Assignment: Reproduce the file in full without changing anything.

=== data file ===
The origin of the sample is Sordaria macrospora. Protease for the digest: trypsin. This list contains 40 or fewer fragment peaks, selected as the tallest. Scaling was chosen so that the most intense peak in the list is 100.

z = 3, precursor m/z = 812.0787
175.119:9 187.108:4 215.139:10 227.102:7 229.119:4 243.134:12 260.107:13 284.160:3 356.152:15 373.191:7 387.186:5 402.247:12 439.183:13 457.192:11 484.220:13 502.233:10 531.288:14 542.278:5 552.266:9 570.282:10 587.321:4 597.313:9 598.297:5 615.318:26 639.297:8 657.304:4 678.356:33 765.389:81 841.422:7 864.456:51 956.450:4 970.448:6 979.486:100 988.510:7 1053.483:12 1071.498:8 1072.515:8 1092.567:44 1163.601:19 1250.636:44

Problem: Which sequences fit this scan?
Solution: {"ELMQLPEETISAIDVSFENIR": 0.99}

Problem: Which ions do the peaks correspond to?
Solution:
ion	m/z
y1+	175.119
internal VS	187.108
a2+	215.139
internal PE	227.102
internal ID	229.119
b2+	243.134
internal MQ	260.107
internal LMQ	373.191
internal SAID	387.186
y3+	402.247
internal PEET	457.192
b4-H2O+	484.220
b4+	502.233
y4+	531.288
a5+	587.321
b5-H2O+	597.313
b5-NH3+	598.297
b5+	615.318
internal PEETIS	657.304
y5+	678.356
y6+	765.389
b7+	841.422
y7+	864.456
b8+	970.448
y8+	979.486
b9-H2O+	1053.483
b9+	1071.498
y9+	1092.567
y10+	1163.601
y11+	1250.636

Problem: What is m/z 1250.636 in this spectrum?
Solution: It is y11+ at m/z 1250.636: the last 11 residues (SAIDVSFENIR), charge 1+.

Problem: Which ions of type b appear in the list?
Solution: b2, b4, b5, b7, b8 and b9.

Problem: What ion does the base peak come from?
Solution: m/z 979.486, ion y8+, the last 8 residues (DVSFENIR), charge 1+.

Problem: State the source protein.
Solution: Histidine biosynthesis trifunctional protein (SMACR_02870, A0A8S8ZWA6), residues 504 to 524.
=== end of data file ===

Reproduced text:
The origin of the sample is Sordaria macrospora. Protease for the digest: trypsin. This list contains 40 or fewer fragment peaks, selected as the tallest. Scaling was chosen so that the most intense peak in the list is 100.

z = 3, precursor m/z = 812.0787
175.119:9 187.108:4 215.139:10 227.102:7 229.119:4 243.134:12 260.107:13 284.160:3 356.152:15 373.191:7 387.186:5 402.247:12 439.183:13 457.192:11 484.220:13 502.233:10 531.288:14 542.278:5 552.266:9 570.282:10 587.321:4 597.313:9 598.297:5 615.318:26 639.297:8 657.304:4 678.356:33 765.389:81 841.422:7 864.456:51 956.450:4 970.448:6 979.486:100 988.510:7 1053.483:12 1071.498:8 1072.515:8 1092.567:44 1163.601:19 1250.636:44

Problem: Which sequences fit this scan?
Solution: {"ELMQLPEETISAIDVSFENIR": 0.99}

Problem: Which ions do the peaks correspond to?
Solution:
ion	m/z
y1+	175.119
internal VS	187.108
a2+	215.139
internal PE	227.102
internal ID	229.119
b2+	243.134
internal MQ	260.107
internal LMQ	373.191
internal SAID	387.186
y3+	402.247
internal PEET	457.192
b4-H2O+	484.220
b4+	502.233
y4+	531.288
a5+	587.321
b5-H2O+	597.313
b5-NH3+	598.297
b5+	615.318
internal PEETIS	657.304
y5+	678.356
y6+	765.389
b7+	841.422
y7+	864.456
b8+	970.448
y8+	979.486
b9-H2O+	1053.483
b9+	1071.498
y9+	1092.567
y10+	1163.601
y11+	1250.636

Problem: What is m/z 1250.636 in this spectrum?
Solution: It is y11+ at m/z 1250.636: the last 11 residues (SAIDVSFENIR), charge 1+.

Problem: Which ions of type b appear in the list?
Solution: b2, b4, b5, b7, b8 and b9.

Problem: What ion does the base peak come from?
Solution: m/z 979.486, ion y8+, the last 8 residues (DVSFENIR), charge 1+.

Problem: State the source protein.
Solution: Histidine biosynthesis trifunctional protein (SMACR_02870, A0A8S8ZWA6), residues 504 to 524.